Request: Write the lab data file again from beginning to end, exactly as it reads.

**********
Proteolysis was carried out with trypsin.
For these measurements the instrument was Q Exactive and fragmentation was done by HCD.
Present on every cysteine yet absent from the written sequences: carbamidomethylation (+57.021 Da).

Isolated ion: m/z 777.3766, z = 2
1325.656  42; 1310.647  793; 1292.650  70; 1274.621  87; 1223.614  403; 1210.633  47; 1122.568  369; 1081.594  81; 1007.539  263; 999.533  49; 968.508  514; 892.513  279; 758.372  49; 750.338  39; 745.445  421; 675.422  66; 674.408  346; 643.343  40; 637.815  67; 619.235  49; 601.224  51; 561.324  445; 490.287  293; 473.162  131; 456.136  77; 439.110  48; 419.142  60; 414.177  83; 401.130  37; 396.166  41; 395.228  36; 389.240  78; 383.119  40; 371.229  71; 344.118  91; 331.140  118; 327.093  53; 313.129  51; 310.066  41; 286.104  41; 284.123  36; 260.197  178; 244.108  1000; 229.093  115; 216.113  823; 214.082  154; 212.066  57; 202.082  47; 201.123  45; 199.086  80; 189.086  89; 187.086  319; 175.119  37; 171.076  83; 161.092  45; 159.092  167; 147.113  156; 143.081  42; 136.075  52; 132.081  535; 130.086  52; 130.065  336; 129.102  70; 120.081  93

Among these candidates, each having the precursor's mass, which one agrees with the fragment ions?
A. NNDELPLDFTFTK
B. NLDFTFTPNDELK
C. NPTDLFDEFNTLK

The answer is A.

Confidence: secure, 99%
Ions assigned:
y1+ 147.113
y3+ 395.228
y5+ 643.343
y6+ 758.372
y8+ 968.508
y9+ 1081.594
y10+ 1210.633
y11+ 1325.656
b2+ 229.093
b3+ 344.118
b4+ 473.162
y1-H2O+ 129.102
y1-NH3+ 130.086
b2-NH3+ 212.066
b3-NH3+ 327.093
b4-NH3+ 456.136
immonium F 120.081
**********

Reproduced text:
Proteolysis was carried out with trypsin.
For these measurements the instrument was Q Exactive and fragmentation was done by HCD.
Present on every cysteine yet absent from the written sequences: carbamidomethylation (+57.021 Da).

Isolated ion: m/z 777.3766, z = 2
1325.656  42; 1310.647  793; 1292.650  70; 1274.621  87; 1223.614  403; 1210.633  47; 1122.568  369; 1081.594  81; 1007.539  263; 999.533  49; 968.508  514; 892.513  279; 758.372  49; 750.338  39; 745.445  421; 675.422  66; 674.408  346; 643.343  40; 637.815  67; 619.235  49; 601.224  51; 561.324  445; 490.287  293; 473.162  131; 456.136  77; 439.110  48; 419.142  60; 414.177  83; 401.130  37; 396.166  41; 395.228  36; 389.240  78; 383.119  40; 371.229  71; 344.118  91; 331.140  118; 327.093  53; 313.129  51; 310.066  41; 286.104  41; 284.123  36; 260.197  178; 244.108  1000; 229.093  115; 216.113  823; 214.082  154; 212.066  57; 202.082  47; 201.123  45; 199.086  80; 189.086  89; 187.086  319; 175.119  37; 171.076  83; 161.092  45; 159.092  167; 147.113  156; 143.081  42; 136.075  52; 132.081  535; 130.086  52; 130.065  336; 129.102  70; 120.081  93

Among these candidates, each having the precursor's mass, which one agrees with the fragment ions?
A. NNDELPLDFTFTK
B. NLDFTFTPNDELK
C. NPTDLFDEFNTLK

The answer is A.

Confidence: secure, 99%
Ions assigned:
y1+ 147.113
y3+ 395.228
y5+ 643.343
y6+ 758.372
y8+ 968.508
y9+ 1081.594
y10+ 1210.633
y11+ 1325.656
b2+ 229.093
b3+ 344.118
b4+ 473.162
y1-H2O+ 129.102
y1-NH3+ 130.086
b2-NH3+ 212.066
b3-NH3+ 327.093
b4-NH3+ 456.136
immonium F 120.081